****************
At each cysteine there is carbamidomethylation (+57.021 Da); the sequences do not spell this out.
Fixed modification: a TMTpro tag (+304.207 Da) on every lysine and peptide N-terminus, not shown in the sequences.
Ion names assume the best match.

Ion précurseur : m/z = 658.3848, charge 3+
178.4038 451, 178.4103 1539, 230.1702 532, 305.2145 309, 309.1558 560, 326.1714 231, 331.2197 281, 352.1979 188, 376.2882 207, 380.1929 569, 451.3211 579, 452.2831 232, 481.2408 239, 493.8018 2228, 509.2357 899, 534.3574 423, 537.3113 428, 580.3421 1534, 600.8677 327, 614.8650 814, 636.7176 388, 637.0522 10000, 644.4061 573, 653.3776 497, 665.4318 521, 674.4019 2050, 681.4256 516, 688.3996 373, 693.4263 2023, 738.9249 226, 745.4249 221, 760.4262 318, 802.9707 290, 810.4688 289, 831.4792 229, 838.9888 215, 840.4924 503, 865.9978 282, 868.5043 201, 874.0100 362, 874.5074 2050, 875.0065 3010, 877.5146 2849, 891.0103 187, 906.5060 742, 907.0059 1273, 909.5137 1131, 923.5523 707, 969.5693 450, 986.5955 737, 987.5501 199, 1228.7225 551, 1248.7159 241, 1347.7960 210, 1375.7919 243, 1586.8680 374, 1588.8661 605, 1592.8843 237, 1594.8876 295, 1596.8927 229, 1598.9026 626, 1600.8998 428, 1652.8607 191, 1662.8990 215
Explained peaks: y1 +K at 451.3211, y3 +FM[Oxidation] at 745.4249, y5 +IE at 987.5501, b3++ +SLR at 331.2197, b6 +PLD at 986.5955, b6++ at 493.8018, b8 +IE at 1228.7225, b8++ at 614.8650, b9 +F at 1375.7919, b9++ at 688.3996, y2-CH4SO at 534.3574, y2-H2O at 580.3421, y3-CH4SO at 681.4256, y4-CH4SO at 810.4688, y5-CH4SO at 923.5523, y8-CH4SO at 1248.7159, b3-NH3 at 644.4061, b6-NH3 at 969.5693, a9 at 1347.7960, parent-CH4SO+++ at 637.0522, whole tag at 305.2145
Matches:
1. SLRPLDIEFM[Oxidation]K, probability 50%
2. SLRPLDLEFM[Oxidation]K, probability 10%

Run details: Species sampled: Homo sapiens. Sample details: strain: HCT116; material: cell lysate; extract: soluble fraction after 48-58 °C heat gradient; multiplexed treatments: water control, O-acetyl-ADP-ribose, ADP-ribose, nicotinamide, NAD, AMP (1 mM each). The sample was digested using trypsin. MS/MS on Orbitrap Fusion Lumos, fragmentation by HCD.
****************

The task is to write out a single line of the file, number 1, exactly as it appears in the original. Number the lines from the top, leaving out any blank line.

At each cysteine there is carbamidomethylation (+57.021 Da); the sequences do not spell this out.